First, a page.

Tag Archives: CityBeat

A tale of Thinly Disguised Racism

Like SF, San Diego has a pretty good weekly, the City Beat. Not that I mean to say that it can measure up to the SF Bay Guardian, but it's not a bad source of information. Plus, there was this awesome piece of journalism a few weeks back.  But, their strength is also a strength of many blogs: media criticism. And, boy do they have much to criticize in the San Diego Union Tribune. Like take this piece of work from U-T Insight Editor Robert Caldwell:

Why did New Orleans suffer a catastrophic breakdown in public order and safety and Katrina become a synonym for the failure of government to meet its most basic responsibilities? And why does San Diego's response to its disaster, by comparison, seem almost a model of efficient, effective response and civic cooperation?

 Well, so, where do you think he went with that one? Yeah, you're right, he went straight for some very thinly disguised racism topped with a dollop of complete ignorance: 

There's one more difference between New Orleans, 2005, and San Diego, 2007. Call it civic culture. In New Orleans, it proved sadly deficient. In San Diego, it's an underlying strength that helped us get through a week of trauma and tragedy.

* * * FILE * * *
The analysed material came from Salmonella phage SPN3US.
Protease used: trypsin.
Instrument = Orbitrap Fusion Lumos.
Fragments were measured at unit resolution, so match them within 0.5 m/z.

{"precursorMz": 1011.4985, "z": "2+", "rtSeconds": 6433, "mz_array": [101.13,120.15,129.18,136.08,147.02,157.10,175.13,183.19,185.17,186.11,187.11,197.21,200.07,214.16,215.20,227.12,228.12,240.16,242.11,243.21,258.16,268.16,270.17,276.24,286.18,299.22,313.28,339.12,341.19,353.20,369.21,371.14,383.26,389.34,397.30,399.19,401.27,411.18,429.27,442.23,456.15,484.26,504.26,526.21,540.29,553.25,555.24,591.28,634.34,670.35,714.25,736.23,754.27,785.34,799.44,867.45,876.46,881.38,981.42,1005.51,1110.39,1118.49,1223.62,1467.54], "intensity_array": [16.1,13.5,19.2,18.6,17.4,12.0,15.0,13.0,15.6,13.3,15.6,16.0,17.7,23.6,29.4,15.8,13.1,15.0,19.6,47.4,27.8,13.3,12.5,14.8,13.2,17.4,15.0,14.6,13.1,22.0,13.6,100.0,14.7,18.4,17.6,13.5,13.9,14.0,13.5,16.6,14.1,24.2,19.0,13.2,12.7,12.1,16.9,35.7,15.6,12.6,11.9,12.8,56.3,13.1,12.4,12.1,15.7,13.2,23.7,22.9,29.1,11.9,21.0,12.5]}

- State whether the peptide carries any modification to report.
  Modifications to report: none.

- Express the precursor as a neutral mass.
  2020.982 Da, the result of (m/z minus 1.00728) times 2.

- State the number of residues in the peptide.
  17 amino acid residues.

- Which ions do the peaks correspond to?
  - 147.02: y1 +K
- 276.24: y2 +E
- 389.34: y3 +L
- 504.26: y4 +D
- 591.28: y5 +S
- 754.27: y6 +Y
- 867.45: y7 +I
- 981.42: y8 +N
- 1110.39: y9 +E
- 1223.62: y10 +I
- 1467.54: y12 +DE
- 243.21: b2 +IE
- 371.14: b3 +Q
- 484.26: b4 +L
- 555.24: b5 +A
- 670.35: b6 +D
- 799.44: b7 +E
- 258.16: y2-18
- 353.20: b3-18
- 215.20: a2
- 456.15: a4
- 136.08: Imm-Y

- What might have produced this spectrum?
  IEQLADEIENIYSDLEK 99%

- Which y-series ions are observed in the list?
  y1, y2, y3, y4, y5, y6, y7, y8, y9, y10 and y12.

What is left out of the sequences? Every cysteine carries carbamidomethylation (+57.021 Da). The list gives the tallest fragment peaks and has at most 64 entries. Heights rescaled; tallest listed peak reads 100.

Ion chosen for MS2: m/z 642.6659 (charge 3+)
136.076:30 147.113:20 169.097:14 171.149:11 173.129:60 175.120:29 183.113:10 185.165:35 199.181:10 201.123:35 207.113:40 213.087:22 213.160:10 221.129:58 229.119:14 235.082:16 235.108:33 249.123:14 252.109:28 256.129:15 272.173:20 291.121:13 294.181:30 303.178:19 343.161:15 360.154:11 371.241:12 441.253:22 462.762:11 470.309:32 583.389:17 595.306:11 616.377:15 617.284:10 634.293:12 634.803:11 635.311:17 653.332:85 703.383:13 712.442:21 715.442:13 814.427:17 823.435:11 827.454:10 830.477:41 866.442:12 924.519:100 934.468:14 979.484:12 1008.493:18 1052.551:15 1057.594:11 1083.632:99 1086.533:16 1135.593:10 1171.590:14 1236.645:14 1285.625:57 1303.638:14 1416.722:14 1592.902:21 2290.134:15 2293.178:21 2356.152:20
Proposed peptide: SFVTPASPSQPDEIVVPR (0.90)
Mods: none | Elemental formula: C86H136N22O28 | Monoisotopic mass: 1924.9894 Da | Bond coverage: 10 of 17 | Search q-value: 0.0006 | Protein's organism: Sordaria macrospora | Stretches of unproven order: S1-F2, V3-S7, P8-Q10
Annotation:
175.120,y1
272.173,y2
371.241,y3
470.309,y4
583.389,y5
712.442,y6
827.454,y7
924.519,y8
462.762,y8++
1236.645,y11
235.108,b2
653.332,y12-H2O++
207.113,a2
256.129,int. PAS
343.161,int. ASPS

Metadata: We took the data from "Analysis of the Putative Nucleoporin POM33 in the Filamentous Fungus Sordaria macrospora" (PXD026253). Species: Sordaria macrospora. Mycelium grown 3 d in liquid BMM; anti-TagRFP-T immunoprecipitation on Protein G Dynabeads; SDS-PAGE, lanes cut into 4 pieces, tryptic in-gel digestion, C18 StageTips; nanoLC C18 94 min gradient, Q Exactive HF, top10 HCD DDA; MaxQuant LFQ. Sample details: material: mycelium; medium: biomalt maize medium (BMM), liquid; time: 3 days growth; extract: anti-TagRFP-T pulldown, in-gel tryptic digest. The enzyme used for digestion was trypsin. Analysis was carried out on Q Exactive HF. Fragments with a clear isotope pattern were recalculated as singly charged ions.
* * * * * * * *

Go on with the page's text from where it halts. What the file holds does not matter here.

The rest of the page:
Call it racist. And the CityBeat goes ahead and lays the smack down on Mr. Caldwell:

First of all, why are these questions worth asking? What, Mr. Caldwell, is the point? We'll get to that later. For now, we'll note that Caldwell has already found the difference. By the economic-damage measure, using his numbers, he's pointed out that Katrina was 20 times worse (other sources put the property cost of Katrina as high as $81 billion). And why omit other numbers, such as the death toll and the number of people permanently displaced? Katrina killed more than 1,800 people, displaced roughly 770,000 and destroyed about 300,000 homes. The recent wildfires killed  12 (we certainly do not mean to diminish their awful loss), temporarily disrupted the lives of half a million and destroyed less than 1,300 homes. No comparison.


First, the Superdome was surrounded by water, thanks to the levee breaks. Relief and supplies could not get to the evacuees. Qualcomm was nowhere near the burn areas and was easily accessible for anyone who wished to provide help. What Caldwell seems to be saying with his “civic culture” contrast is that the black people of New Orleans don't give a damn about their community or their neighbors while the white people of San Diego do.

In other words, New Orleans was full of toxic water, but you could still move around San Diego. Volunuteers and supplies could get to Qualcomm, that was not true of the SuperDome. Caldwell, of course, goes on to lay all the blame at the feet of Blanco and Nagin, very little was Bush's fault you see. And Arnold was just super on the ball! As CityBeat summed up:

You deserve better than this GOP-ass-kissing drivel.